Letter: When ISIS Hostage Kassig Found His Calling

Abdul Rahman, formerly Peter, wrote to teachers about "taking a stand."

October 14, 2014, 1:14 PM

— -- Two years before American Abdul Rahman Kassig appeared as a hostage in an ISIS video, the then-student penned an email to his family and college teachers, explaining in powerful prose that he wouldn’t be coming back from the aid work he was doing in Lebanon over a spring break.

“I do not know much, every day that I am here I have more questions than answers,” Abdul Rahman, formerly Peter, Kassig wrote from Beirut. “But what I do know is that I have a chance to do something here, to take a stand. To make a difference… Here, in this land, I have found my calling.”

The letter marked a turning point in Kassig’s life that led him to help strangers half a world away from his hometown, risking his life to do so.

Margarat Brabant, a Political Science professor and Kassig’s advisor at Butler University, said it was obvious Kassig “had a need to, as he described it, do more in the world.”

“I think he felt somewhat conflicted about how safe his life was here in the United States, in some ways sheltered from the pain and suffering of other human beings,” Brabant told ABC News Monday. “So when he had the opportunity to respond in a most immediate way… that is what he chose to do.”

“He may have, in his life, come to the proverbial crossroads and he needed to make a choice. That’s the choice he declares in that letter, that was right for him,” she added.

Below is the letter provided to ABC News by the Kassig family. The Kassigs removed some portions out of concern for Abdul Rahman Kassig’s safety.

Dear Friends, Family, and Teachers,

Yesterday I had the best conversation that I have ever had with my mom. From 4,000 miles away in a shelled out parking lot in Beirut I told her about what I had been involved in over the last week.

I wrote this email once before today already but the internet is finicky here and so I lost all of what I had typed up before I could send it.

Yesterday I went to the camps outside of Beirut. In In Burj el-Burajneh 18,000 refugees are crammed into 1 sq. km of housing in the most deplorable of conditions. There, people die every day. There is a shortage of basic medical supplies, food, furniture... there is a shortage of everything except suffering.

I don't want to waste your time by trying to explain what is in my heart and in my mind. Many of you have known me for many years, others have only known me a short while. Either way, I have tried to live my life in a way that displays what it is that I believe, but the truth is, much of my life I have only been searching for my calling, I had not yet found it.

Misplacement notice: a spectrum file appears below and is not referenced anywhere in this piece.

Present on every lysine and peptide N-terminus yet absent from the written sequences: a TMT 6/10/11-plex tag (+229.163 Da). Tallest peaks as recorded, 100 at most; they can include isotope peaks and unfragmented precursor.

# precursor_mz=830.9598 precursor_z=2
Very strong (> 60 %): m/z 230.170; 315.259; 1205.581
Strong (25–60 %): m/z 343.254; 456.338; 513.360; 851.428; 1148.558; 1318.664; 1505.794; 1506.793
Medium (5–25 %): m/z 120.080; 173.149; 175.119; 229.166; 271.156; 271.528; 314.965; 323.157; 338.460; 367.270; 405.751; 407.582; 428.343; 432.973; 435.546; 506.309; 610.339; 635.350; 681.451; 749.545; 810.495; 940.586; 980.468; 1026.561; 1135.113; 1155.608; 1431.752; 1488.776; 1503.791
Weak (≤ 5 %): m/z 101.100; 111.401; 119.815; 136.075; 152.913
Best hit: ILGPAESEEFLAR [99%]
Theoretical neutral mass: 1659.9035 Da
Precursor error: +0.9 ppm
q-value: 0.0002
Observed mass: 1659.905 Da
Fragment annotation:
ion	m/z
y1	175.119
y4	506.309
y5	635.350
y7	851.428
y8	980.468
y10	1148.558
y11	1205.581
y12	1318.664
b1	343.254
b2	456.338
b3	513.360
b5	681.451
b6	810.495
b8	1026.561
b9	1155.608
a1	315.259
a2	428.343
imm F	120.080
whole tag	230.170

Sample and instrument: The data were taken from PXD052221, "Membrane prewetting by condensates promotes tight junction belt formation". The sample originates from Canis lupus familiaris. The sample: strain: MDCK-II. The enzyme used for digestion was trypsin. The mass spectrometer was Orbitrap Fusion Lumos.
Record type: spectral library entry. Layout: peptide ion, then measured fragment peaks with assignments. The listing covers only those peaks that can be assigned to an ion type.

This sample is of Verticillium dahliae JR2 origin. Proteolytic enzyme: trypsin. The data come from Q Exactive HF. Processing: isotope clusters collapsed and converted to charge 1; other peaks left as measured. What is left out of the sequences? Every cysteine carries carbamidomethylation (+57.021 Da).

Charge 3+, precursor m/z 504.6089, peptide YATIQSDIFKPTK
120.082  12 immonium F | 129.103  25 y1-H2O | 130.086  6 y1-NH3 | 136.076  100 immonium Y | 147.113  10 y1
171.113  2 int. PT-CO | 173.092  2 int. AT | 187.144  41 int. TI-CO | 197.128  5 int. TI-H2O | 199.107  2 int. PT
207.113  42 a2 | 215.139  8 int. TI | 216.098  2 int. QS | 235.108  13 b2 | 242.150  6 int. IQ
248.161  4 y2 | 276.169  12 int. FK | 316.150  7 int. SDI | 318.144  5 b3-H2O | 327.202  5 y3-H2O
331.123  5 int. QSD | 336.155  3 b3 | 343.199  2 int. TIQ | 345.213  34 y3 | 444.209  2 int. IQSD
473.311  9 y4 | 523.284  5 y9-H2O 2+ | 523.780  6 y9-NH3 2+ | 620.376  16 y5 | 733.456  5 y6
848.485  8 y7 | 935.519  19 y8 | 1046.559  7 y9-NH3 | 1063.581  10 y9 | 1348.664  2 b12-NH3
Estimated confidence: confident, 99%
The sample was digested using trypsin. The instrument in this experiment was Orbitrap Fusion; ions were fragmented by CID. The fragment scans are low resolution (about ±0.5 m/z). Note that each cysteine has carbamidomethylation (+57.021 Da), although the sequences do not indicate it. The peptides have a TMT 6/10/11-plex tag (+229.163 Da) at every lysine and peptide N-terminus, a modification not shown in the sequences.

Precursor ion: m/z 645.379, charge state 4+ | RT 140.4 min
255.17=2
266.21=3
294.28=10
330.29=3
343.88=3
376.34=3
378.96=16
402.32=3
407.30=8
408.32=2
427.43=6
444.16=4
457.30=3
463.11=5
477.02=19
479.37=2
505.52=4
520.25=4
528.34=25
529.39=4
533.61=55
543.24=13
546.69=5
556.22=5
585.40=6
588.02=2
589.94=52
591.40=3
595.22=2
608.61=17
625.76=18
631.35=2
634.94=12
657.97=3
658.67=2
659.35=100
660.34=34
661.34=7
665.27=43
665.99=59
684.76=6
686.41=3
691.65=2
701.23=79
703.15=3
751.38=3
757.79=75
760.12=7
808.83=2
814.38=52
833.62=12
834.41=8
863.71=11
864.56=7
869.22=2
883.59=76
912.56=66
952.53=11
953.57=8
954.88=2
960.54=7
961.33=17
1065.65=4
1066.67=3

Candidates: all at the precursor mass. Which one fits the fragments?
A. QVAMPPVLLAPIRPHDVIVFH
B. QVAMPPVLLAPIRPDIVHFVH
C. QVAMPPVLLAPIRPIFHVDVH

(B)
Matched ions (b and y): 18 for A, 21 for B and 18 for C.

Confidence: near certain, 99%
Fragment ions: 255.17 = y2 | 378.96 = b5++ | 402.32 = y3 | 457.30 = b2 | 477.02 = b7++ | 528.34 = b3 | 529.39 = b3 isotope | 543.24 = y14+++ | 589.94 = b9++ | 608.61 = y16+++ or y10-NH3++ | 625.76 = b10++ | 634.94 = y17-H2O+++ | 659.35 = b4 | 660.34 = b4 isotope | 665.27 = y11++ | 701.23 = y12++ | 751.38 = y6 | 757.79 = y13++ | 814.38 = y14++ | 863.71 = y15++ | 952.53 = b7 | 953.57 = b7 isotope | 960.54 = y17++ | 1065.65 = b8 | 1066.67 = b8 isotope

Here, in this land, I have found my calling. I have lived a selfish life, I have run until I could not run anymore.

I do not know much, every day that I am here I have more questions and less answers, but what I do know is that I have a chance to do something here, to take a stand. To make a difference.

Yesterday my life was laid out on a table in front of me. With only hours left before my scheduled flight back to the United States, I watched people dying right in front of me. I had seen it before and I had walked away before.

I don't expect everyone to understand this and I think I did a much better job in my first draft but you'll just have to take my word for it I guess.

I am staying in the region indefinitely. I am formally requesting that I be withdrawn from my courses for the remainder of the semester.

I have had the conversation with my parents and it was the easiest one we ever had. They knew simply from the sound of my voice. I have never been freer, more alive, happier, or better received than in this place.

There is too much work to be done here. Too many people in need of immediate help.

I know what it is that I lose by staying, but those who can understand what is to be gained by staying require no further explanation, and those that don't...no amount of explanation would ever be enough.

This decision isn't one that everyone would make, most people wouldn't I guess, but those of you that really know me understand that this is what I was made to do. My whole life has led me to this point in time...

I am enrolling in Arabic courses taught where I am staying, and launching immediately into what can be done to support life, hope, peace, and freedom.

It’s strange, for the first time in a long there isn't that old familiar fear in my chest that I have come to know so well. For most, this world is madness, but for me, the madness resides in the world I'm leaving behind...

Well, I guess that's it then. This isn't goodbye but its definitely a change. You can always reach me via email or cell. I promise to stay as safe as I am capable of staying. Anytime I'm in beirut you can know I'm fine its super tame here...

I'm just not going to turn my back this time, it's as simple as that.

With Love and Respect,


Weeks after he sent the letter, Kassig founded his own non-profit called Special Emergency Response and Assistance (SERA) and used the online platform Fundrazr.com to solicit donations.

“We may not have much, but I have always felt that the reasons why you do something are as important as what you do,” he wrote on Fundrazr. “I felt that more could be done to help people and that the most effective way to bring assistance was through a close connection to those who were in desperate need, by meeting them where they were.”

He was kidnapped while working for SERA in Syria in October 2013. Four Western hostages have been murdered by ISIS: American journalists James Foley and Steven Sotloff, and British aid workers David Haines and Alan Henning. In its latest execution video, an ISIS militant threatened Kassig next.

ABC News’ James Gordon Meek and Lee Ferran contributed to this report. Rob Hess is a Chicago-based freelance journalist.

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